The foregoing facts are sufficient to plead “misappropriation” as that term is defined in Civil Code § 3426.1(b)(2), i.e., disclosure or use of a trade secret without Plaintiff’s consent, knowing she had acquired such trade secret under circumstances giving rise to a duty to maintain its secrecy or limit its use.

As for damages, Plaintiff has pled that it has suffered and will continue to suffer, losses in opportunities and business in an amount to be proven at trial. (¶ 22.) This is sufficient to plead damages, because even if Plaintiff cannot prove damages or unjust enrichment, payment of a reasonable royalty may be recovered per § 3426.3(b):

(a) A complainant may recover damages for the actual loss caused by misappropriation. A complainant also may recover for the unjust enrichment caused by misappropriation that is not taken into account in computing damages for actual loss.

(b) If neither damages nor unjust enrichment caused by misappropriation are provable, the court may order payment of a reasonable royalty for no longer than the period of time the use could have been prohibited.

(c) If willful and malicious misappropriation exists, the court may award exemplary damages in an amount not exceeding twice any award made under subdivision (a) or (b).

(Civ. Code § 3426.3 [bold emphasis added].)

The first cause of action is sufficiently pled.

The demurrer to the first cause of action is OVERRULED.

2. Second Cause of Action (Breach of Fiduciary Duty).

“The elements of a cause of action for breach of fiduciary duty are the existence of a fiduciary relationship, breach of fiduciary duty, and damages.” (Oasis West Realty, LLC v. Goldman (2011) 51 Cal.4th 811, 820.)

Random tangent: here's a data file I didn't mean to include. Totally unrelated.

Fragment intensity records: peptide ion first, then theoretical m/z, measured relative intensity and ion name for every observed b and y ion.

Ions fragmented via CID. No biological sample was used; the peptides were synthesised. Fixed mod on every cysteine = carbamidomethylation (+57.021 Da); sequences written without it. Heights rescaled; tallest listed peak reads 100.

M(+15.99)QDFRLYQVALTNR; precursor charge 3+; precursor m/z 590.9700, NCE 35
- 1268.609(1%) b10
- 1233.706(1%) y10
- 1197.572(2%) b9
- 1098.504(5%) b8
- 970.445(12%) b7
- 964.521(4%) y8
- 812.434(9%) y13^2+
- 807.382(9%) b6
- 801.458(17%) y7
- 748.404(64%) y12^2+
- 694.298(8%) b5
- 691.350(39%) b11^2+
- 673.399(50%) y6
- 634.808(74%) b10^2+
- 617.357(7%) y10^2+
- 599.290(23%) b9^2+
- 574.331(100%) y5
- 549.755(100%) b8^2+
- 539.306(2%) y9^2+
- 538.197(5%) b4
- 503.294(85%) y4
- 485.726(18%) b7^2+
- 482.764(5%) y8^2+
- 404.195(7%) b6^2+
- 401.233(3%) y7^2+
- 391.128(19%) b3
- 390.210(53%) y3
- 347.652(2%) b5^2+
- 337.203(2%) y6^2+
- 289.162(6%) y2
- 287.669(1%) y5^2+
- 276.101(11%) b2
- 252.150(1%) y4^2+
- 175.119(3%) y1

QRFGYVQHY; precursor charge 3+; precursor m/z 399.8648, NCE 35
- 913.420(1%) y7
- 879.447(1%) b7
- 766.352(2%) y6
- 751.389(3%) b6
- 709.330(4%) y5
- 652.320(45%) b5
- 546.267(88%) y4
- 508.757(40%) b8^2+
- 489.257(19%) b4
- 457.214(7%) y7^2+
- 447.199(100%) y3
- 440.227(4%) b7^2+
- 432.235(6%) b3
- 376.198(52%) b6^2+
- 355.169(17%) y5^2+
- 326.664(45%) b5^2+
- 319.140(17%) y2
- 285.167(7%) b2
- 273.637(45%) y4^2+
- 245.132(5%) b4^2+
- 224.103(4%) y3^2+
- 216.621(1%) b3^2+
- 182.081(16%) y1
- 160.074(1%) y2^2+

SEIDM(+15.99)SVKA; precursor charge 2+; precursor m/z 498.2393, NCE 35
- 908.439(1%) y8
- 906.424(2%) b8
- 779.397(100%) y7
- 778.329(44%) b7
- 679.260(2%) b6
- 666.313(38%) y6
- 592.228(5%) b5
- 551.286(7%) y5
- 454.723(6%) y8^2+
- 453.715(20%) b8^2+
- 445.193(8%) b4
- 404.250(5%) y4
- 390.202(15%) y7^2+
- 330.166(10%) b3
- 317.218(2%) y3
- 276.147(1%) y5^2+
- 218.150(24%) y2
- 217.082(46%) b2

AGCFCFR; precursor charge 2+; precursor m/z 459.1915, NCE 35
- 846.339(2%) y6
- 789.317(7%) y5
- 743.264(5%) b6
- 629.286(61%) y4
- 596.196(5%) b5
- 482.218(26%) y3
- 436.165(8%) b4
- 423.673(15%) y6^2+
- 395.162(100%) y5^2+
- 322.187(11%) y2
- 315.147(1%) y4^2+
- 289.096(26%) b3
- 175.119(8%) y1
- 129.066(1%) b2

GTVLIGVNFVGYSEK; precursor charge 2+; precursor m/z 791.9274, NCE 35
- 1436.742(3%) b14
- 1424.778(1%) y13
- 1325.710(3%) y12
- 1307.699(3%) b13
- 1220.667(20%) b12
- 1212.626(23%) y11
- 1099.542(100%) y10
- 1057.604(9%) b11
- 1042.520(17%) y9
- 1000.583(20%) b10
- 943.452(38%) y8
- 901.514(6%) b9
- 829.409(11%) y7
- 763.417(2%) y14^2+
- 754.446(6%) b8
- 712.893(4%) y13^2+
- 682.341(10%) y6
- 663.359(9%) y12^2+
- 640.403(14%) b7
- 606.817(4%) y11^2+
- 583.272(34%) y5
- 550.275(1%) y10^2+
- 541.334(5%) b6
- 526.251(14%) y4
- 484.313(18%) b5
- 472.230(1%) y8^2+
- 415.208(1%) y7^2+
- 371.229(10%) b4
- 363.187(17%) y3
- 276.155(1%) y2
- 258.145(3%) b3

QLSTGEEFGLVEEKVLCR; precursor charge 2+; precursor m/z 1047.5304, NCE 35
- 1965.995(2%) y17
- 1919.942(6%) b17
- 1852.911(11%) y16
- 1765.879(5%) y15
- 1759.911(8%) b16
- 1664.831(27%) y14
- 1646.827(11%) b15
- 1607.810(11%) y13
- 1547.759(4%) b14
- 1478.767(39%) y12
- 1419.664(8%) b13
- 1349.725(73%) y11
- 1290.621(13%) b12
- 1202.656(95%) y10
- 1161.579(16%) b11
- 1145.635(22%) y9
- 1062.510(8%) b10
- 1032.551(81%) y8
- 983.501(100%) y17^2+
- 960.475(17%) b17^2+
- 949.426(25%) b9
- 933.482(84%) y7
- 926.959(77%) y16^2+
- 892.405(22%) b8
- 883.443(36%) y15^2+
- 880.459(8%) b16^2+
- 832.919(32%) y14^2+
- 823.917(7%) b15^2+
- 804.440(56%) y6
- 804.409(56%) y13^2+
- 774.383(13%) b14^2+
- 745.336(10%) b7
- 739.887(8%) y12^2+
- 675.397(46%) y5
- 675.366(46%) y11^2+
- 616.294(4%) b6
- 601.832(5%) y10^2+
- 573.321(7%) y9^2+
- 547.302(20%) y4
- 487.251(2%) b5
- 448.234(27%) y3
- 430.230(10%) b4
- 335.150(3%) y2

Defendant argues that there is no basis for holding Defendant Cabir to a fiduciary standard. Defendant’s argument that Plaintiff expressly disclaimed any fiduciary agent relationship with Defendant in the independent contractor agreement relies upon the document as to which the Court has denied Defendant’s request for judicial notice.

Moreover, an independent contractor may still be considered an agent, with a corresponding duty of loyalty. (State Farm Mut. Auto. Ins. Co. v. Dempster (1959) 174 Cal.App.2d 418, 424.; Huong Que, Inc. v. Luu (2007) 150 Cal.App.4th 400, 410-11; Parallel Synthesis Techs. v. Derisi (N.D.Cal. Sep. 23, 2014, No. 5:13-cv-05968-PSG) 2014 U.S.Dist.LEXIS 134072, at **11-12.) At this stage of the litigation, whether Defendant was an agent with a corresponding duty of loyalty to Plaintiff is a question of fact. (Valentine v. Plum Healthcare Group, LLC (2019) 37 Cal.App.5th 1076, 1086.)

The Agents contend that the contract provides that only "records" and "supplies" "furnished to the Agent by the Companies" shall "remain the property of the Companies" and that this mandate does not apply to the business or information obtained by the Agents themselves. However, the  equitable protection extends to confidential trade information "whether prepared by the employer or by the employee." (1 Nims, The Law of Unfair Competition and Trade-Marks [4th ed., 1947], § 157, p. 436.) The reference to the employment relationship does not exclude the confidential relationship between independent contractors. (Gordon v. Landau (1958), 49 Cal.2d 690 [321 P.2d 56]; Ingrassia v. Bailey (1959), 172 Cal.App.2d 117 [341 P.2d 370].)

(State Farm Mut. Auto. Ins. Co. v. Dempster (1959) 174 Cal.App.2d 418, 424.)

The duty of loyalty arises not from a contract but from a relationship—here, the relationship of principal and agent. Agency is “the fiduciary relationship that arises when one person (a ‘principal’) manifests assent to another person (an ‘agent’) that the agent shall act on the principal's behalf and subject to the principal's control, and the agent manifests assent or  [*411]  otherwise consents so to act.” (Rest.3d Agency, § 1.01.) Where such a relationship arises, the agent assumes “a fiduciary duty to act loyally for the principal's benefit in all matters connected with the agency relationship.” (Id., § 8.01.)

(Huong Que, Inc. v. Luu (2007) 150 Cal.App.4th 400, 410-11.)